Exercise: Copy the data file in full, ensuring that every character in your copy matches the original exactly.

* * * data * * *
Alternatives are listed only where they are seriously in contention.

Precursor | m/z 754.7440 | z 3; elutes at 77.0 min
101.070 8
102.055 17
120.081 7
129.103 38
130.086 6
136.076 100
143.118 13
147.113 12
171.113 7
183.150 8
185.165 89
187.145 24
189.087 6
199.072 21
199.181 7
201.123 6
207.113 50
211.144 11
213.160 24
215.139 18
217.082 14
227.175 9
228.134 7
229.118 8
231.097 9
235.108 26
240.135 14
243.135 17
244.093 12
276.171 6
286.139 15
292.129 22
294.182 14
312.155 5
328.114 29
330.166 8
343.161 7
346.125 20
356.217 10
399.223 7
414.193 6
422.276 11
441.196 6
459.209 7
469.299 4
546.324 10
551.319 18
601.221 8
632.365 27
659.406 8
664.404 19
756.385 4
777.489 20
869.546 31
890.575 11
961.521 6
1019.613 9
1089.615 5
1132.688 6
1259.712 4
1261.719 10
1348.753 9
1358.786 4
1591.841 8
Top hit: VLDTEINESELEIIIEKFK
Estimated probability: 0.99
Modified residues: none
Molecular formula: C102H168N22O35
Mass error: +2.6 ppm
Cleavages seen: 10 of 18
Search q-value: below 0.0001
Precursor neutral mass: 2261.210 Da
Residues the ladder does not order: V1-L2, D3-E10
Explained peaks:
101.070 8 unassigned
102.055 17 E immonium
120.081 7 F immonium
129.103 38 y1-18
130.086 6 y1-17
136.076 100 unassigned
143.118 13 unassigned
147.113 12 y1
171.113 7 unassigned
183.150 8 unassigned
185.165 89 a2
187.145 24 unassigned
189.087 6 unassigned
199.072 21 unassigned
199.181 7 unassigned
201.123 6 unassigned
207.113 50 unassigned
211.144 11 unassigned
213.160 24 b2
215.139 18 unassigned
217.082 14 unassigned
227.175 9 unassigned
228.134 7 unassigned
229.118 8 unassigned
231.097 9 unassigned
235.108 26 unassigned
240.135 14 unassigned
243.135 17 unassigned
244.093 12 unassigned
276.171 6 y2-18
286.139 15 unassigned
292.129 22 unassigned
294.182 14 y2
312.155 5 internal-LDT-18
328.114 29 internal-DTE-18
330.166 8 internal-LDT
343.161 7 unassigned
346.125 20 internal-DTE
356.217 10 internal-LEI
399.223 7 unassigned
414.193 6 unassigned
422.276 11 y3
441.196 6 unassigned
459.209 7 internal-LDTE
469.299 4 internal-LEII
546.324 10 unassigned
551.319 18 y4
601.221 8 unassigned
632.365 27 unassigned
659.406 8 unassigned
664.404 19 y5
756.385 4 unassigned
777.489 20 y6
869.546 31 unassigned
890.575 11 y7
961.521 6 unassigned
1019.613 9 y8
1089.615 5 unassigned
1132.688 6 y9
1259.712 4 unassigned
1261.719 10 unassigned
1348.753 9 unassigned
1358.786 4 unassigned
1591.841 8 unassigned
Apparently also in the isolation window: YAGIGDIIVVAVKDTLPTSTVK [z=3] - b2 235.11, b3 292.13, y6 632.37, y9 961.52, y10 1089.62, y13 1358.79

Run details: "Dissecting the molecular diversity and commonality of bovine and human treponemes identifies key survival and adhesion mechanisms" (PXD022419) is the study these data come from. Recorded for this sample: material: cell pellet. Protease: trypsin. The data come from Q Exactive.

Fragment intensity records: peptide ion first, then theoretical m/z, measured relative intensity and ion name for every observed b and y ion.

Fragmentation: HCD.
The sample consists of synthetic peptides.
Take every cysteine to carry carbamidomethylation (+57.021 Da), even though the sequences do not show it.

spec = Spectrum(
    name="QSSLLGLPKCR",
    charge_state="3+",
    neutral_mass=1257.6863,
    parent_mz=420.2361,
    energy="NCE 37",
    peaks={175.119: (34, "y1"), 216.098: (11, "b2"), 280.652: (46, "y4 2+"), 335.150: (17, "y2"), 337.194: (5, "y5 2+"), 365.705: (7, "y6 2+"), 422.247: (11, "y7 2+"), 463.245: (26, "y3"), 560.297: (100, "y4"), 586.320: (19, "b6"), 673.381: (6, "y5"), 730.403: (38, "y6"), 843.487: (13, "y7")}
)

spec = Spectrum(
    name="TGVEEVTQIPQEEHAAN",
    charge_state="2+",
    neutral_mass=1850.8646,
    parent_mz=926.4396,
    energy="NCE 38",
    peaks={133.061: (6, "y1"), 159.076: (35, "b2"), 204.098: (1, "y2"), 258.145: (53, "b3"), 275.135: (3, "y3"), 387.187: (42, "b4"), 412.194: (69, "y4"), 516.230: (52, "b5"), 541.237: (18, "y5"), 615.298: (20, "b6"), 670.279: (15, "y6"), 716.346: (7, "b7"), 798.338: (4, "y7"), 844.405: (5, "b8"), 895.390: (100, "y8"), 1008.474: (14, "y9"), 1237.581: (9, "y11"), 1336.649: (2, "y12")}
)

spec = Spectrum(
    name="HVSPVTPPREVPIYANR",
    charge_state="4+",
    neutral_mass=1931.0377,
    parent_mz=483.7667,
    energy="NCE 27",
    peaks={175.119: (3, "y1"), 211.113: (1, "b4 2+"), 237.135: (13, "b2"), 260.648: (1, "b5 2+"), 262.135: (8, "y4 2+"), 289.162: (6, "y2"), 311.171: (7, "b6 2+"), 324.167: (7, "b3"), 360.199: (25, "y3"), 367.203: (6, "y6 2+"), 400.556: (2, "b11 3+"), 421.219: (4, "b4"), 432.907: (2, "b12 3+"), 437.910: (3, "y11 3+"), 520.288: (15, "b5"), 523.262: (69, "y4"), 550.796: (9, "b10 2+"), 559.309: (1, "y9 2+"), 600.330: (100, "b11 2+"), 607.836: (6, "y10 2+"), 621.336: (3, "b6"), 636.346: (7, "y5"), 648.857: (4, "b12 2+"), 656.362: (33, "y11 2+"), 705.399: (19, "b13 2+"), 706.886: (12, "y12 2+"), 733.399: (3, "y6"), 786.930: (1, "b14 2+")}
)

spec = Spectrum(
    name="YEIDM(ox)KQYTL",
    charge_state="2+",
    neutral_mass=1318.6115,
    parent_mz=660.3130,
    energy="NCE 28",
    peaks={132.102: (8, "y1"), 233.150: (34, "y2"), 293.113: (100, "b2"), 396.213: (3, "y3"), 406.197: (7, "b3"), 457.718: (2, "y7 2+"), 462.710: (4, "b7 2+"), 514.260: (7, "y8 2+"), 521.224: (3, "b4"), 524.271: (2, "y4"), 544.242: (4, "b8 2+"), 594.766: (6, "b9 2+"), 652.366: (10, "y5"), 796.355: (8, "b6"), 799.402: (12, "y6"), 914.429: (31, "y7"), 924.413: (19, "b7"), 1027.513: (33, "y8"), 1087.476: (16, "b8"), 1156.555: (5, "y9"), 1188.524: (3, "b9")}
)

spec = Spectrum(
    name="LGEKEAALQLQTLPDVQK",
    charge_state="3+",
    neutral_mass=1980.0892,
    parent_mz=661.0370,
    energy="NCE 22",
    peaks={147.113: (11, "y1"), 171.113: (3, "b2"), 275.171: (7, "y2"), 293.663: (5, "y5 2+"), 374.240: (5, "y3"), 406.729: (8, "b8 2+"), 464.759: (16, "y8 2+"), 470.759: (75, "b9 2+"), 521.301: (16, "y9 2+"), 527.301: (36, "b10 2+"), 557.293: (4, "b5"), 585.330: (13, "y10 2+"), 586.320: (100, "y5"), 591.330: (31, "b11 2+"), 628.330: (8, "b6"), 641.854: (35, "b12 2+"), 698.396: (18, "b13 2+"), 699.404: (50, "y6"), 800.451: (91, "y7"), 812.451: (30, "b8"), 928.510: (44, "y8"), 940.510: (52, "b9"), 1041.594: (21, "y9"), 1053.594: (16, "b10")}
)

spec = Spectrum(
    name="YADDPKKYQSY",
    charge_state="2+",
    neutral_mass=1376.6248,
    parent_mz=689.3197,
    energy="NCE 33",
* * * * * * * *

Alternatives are listed only where they are seriously in contention.

Precursor | m/z 754.7440 | z 3; elutes at 77.0 min
101.070 8
102.055 17
120.081 7
129.103 38
130.086 6
136.076 100
143.118 13
147.113 12
171.113 7
183.150 8
185.165 89
187.145 24
189.087 6
199.072 21
199.181 7
201.123 6
207.113 50
211.144 11
213.160 24
215.139 18
217.082 14
227.175 9
228.134 7
229.118 8
231.097 9
235.108 26
240.135 14
243.135 17
244.093 12
276.171 6
286.139 15
292.129 22
294.182 14
312.155 5
328.114 29
330.166 8
343.161 7
346.125 20
356.217 10
399.223 7
414.193 6
422.276 11
441.196 6
459.209 7
469.299 4
546.324 10
551.319 18
601.221 8
632.365 27
659.406 8
664.404 19
756.385 4
777.489 20
869.546 31
890.575 11
961.521 6
1019.613 9
1089.615 5
1132.688 6
1259.712 4
1261.719 10
1348.753 9
1358.786 4
1591.841 8
Top hit: VLDTEINESELEIIIEKFK
Estimated probability: 0.99
Modified residues: none
Molecular formula: C102H168N22O35
Mass error: +2.6 ppm
Cleavages seen: 10 of 18
Search q-value: below 0.0001
Precursor neutral mass: 2261.210 Da
Residues the ladder does not order: V1-L2, D3-E10
Explained peaks:
101.070 8 unassigned
102.055 17 E immonium
120.081 7 F immonium
129.103 38 y1-18
130.086 6 y1-17
136.076 100 unassigned
143.118 13 unassigned
147.113 12 y1
171.113 7 unassigned
183.150 8 unassigned
185.165 89 a2
187.145 24 unassigned
189.087 6 unassigned
199.072 21 unassigned
199.181 7 unassigned
201.123 6 unassigned
207.113 50 unassigned
211.144 11 unassigned
213.160 24 b2
215.139 18 unassigned
217.082 14 unassigned
227.175 9 unassigned
228.134 7 unassigned
229.118 8 unassigned
231.097 9 unassigned
235.108 26 unassigned
240.135 14 unassigned
243.135 17 unassigned
244.093 12 unassigned
276.171 6 y2-18
286.139 15 unassigned
292.129 22 unassigned
294.182 14 y2
312.155 5 internal-LDT-18
328.114 29 internal-DTE-18
330.166 8 internal-LDT
343.161 7 unassigned
346.125 20 internal-DTE
356.217 10 internal-LEI
399.223 7 unassigned
414.193 6 unassigned
422.276 11 y3
441.196 6 unassigned
459.209 7 internal-LDTE
469.299 4 internal-LEII
546.324 10 unassigned
551.319 18 y4
601.221 8 unassigned
632.365 27 unassigned
659.406 8 unassigned
664.404 19 y5
756.385 4 unassigned
777.489 20 y6
869.546 31 unassigned
890.575 11 y7
961.521 6 unassigned
1019.613 9 y8
1089.615 5 unassigned
1132.688 6 y9
1259.712 4 unassigned
1261.719 10 unassigned
1348.753 9 unassigned
1358.786 4 unassigned
1591.841 8 unassigned
Apparently also in the isolation window: YAGIGDIIVVAVKDTLPTSTVK [z=3] - b2 235.11, b3 292.13, y6 632.37, y9 961.52, y10 1089.62, y13 1358.79

Run details: "Dissecting the molecular diversity and commonality of bovine and human treponemes identifies key survival and adhesion mechanisms" (PXD022419) is the study these data come from. Recorded for this sample: material: cell pellet. Protease: trypsin. The data come from Q Exactive.

Fragment intensity records: peptide ion first, then theoretical m/z, measured relative intensity and ion name for every observed b and y ion.

Fragmentation: HCD.
The sample consists of synthetic peptides.
Take every cysteine to carry carbamidomethylation (+57.021 Da), even though the sequences do not show it.

spec = Spectrum(
    name="QSSLLGLPKCR",
    charge_state="3+",
    neutral_mass=1257.6863,
    parent_mz=420.2361,
    energy="NCE 37",
    peaks={175.119: (34, "y1"), 216.098: (11, "b2"), 280.652: (46, "y4 2+"), 335.150: (17, "y2"), 337.194: (5, "y5 2+"), 365.705: (7, "y6 2+"), 422.247: (11, "y7 2+"), 463.245: (26, "y3"), 560.297: (100, "y4"), 586.320: (19, "b6"), 673.381: (6, "y5"), 730.403: (38, "y6"), 843.487: (13, "y7")}
)

spec = Spectrum(
    name="TGVEEVTQIPQEEHAAN",
    charge_state="2+",
    neutral_mass=1850.8646,
    parent_mz=926.4396,
    energy="NCE 38",
    peaks={133.061: (6, "y1"), 159.076: (35, "b2"), 204.098: (1, "y2"), 258.145: (53, "b3"), 275.135: (3, "y3"), 387.187: (42, "b4"), 412.194: (69, "y4"), 516.230: (52, "b5"), 541.237: (18, "y5"), 615.298: (20, "b6"), 670.279: (15, "y6"), 716.346: (7, "b7"), 798.338: (4, "y7"), 844.405: (5, "b8"), 895.390: (100, "y8"), 1008.474: (14, "y9"), 1237.581: (9, "y11"), 1336.649: (2, "y12")}
)

spec = Spectrum(
    name="HVSPVTPPREVPIYANR",
    charge_state="4+",
    neutral_mass=1931.0377,
    parent_mz=483.7667,
    energy="NCE 27",
    peaks={175.119: (3, "y1"), 211.113: (1, "b4 2+"), 237.135: (13, "b2"), 260.648: (1, "b5 2+"), 262.135: (8, "y4 2+"), 289.162: (6, "y2"), 311.171: (7, "b6 2+"), 324.167: (7, "b3"), 360.199: (25, "y3"), 367.203: (6, "y6 2+"), 400.556: (2, "b11 3+"), 421.219: (4, "b4"), 432.907: (2, "b12 3+"), 437.910: (3, "y11 3+"), 520.288: (15, "b5"), 523.262: (69, "y4"), 550.796: (9, "b10 2+"), 559.309: (1, "y9 2+"), 600.330: (100, "b11 2+"), 607.836: (6, "y10 2+"), 621.336: (3, "b6"), 636.346: (7, "y5"), 648.857: (4, "b12 2+"), 656.362: (33, "y11 2+"), 705.399: (19, "b13 2+"), 706.886: (12, "y12 2+"), 733.399: (3, "y6"), 786.930: (1, "b14 2+")}
)

spec = Spectrum(
    name="YEIDM(ox)KQYTL",
    charge_state="2+",
    neutral_mass=1318.6115,
    parent_mz=660.3130,
    energy="NCE 28",
    peaks={132.102: (8, "y1"), 233.150: (34, "y2"), 293.113: (100, "b2"), 396.213: (3, "y3"), 406.197: (7, "b3"), 457.718: (2, "y7 2+"), 462.710: (4, "b7 2+"), 514.260: (7, "y8 2+"), 521.224: (3, "b4"), 524.271: (2, "y4"), 544.242: (4, "b8 2+"), 594.766: (6, "b9 2+"), 652.366: (10, "y5"), 796.355: (8, "b6"), 799.402: (12, "y6"), 914.429: (31, "y7"), 924.413: (19, "b7"), 1027.513: (33, "y8"), 1087.476: (16, "b8"), 1156.555: (5, "y9"), 1188.524: (3, "b9")}
)

spec = Spectrum(
    name="LGEKEAALQLQTLPDVQK",
    charge_state="3+",
    neutral_mass=1980.0892,
    parent_mz=661.0370,
    energy="NCE 22",
    peaks={147.113: (11, "y1"), 171.113: (3, "b2"), 275.171: (7, "y2"), 293.663: (5, "y5 2+"), 374.240: (5, "y3"), 406.729: (8, "b8 2+"), 464.759: (16, "y8 2+"), 470.759: (75, "b9 2+"), 521.301: (16, "y9 2+"), 527.301: (36, "b10 2+"), 557.293: (4, "b5"), 585.330: (13, "y10 2+"), 586.320: (100, "y5"), 591.330: (31, "b11 2+"), 628.330: (8, "b6"), 641.854: (35, "b12 2+"), 698.396: (18, "b13 2+"), 699.404: (50, "y6"), 800.451: (91, "y7"), 812.451: (30, "b8"), 928.510: (44, "y8"), 940.510: (52, "b9"), 1041.594: (21, "y9"), 1053.594: (16, "b10")}
)

spec = Spectrum(
    name="YADDPKKYQSY",
    charge_state="2+",
    neutral_mass=1376.6248,
    parent_mz=689.3197,
    energy="NCE 33",